Games Ruin Reunion, Sink Titanic
By Kim Hollis and David Mumpower
April 8, 2012
The idea here was to remind consumers in the 25-30 range of how they grew up with the cast of American Pie. Alas, most of them only cop to finding Alyson Hannigan funny. Everything else about the return of the cast of American Pie borders on sad, which is why Universal has probably understood for a while now that this title will be the first of the four to earn under $100 million. Whether they are satisfied with a $21.5 million debut for a $50 million production depends upon how steep the movie falls in its second and third weekends. Our instinct is to shout “TIMBER!”, especially given the critical drubbing American Reunion has absorbed. Only 44% fresh at Rotten Tomatoes, that number falls to 33% among top critics. Frankly, American Wedding was a sloppy money grab in 2003 and rather than redeem the franchise with a better offering in 2012, consumers are instead treated to what feels like one of the American Pie Presents… straight-to-video titles instead. All signs thus far indicate that American Reunion will not be remembered fondly.
The re-release of Titanic as a 3-D feature has created a lot of nostalgia for old school box office trackers. BOP has received several “did you know” factoids from some of our best and most loyal readers this week (thanks, folks), a tribute to the seminal nature of Titanic’s original box office run. While early projections indicated that the magic could happen again this weekend, it wasn’t to be.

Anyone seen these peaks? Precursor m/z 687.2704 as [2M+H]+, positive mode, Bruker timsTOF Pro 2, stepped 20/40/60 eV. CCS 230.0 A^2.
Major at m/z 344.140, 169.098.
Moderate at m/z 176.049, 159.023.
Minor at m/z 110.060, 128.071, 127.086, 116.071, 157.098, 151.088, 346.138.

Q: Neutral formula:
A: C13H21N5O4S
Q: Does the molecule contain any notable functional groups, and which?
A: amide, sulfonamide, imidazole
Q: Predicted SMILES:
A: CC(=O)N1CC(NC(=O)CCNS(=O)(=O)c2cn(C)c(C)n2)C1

Titanic earned a respectable $17.4 million from its diehard fans, thereby boosting it past the $600.8 million mark for the first time since 1998. Titanic closes the gap with Avatar, the film that usurped it as the most popular domestic title of all time, to $142.3 million. Fewer Titanic loyalists than expected were willing to sit through a three hour cinematic experience rather than watch it from their homes.
Reviews indicate that Cameron, the only director universally accepted as a master of 3-D, imbued his masterpiece with the appropriate technical advances to future-proof it for many more years to come. Even so, the 11 Academy Awards-winning production failed to recapture the magic of its initial domestic run. This may sound harsh until we consider that $17.4 million is only the 14th best weekend performance for Titanic. If box office actuals wind up $200,000 lower, it falls to 15th place. As strange as it sounds, Titanic’s re-release is the closest the modern classic has ever come to failure. Still, its current box office tally of $618.2 million represents over twice what The Hunger Games, the industry story of the year to date, has earned thus far. Even almost 15 years later, Titanic's dominant box office run is still difficult to process.
Fourth place goes to Wrath of the Titans, the unwanted sequel to the remake of Clash of the Titans. In its second frame, the 3D effects-driven extravaganza fell hard and fast, declining 55% to $15 million. Wrath of the Titans’ grand total of $58.9 million is less than the $63.4 million that Clash of the Titans made on its opening weekend. Warner Bros. can add in another $75 in overseas receipts to that total, which does help the situation some. Still, with a budget of $150 million and even more that would have been spent on marketing expenses, this sequel has turned out to be a very costly proposition that will probably end up causing some write-offs. When you look at worldwide gross, the film is going to exceed budget, but it’s important to keep in mind the distributors make a lot less from those overseas venues than they do on the domestic front.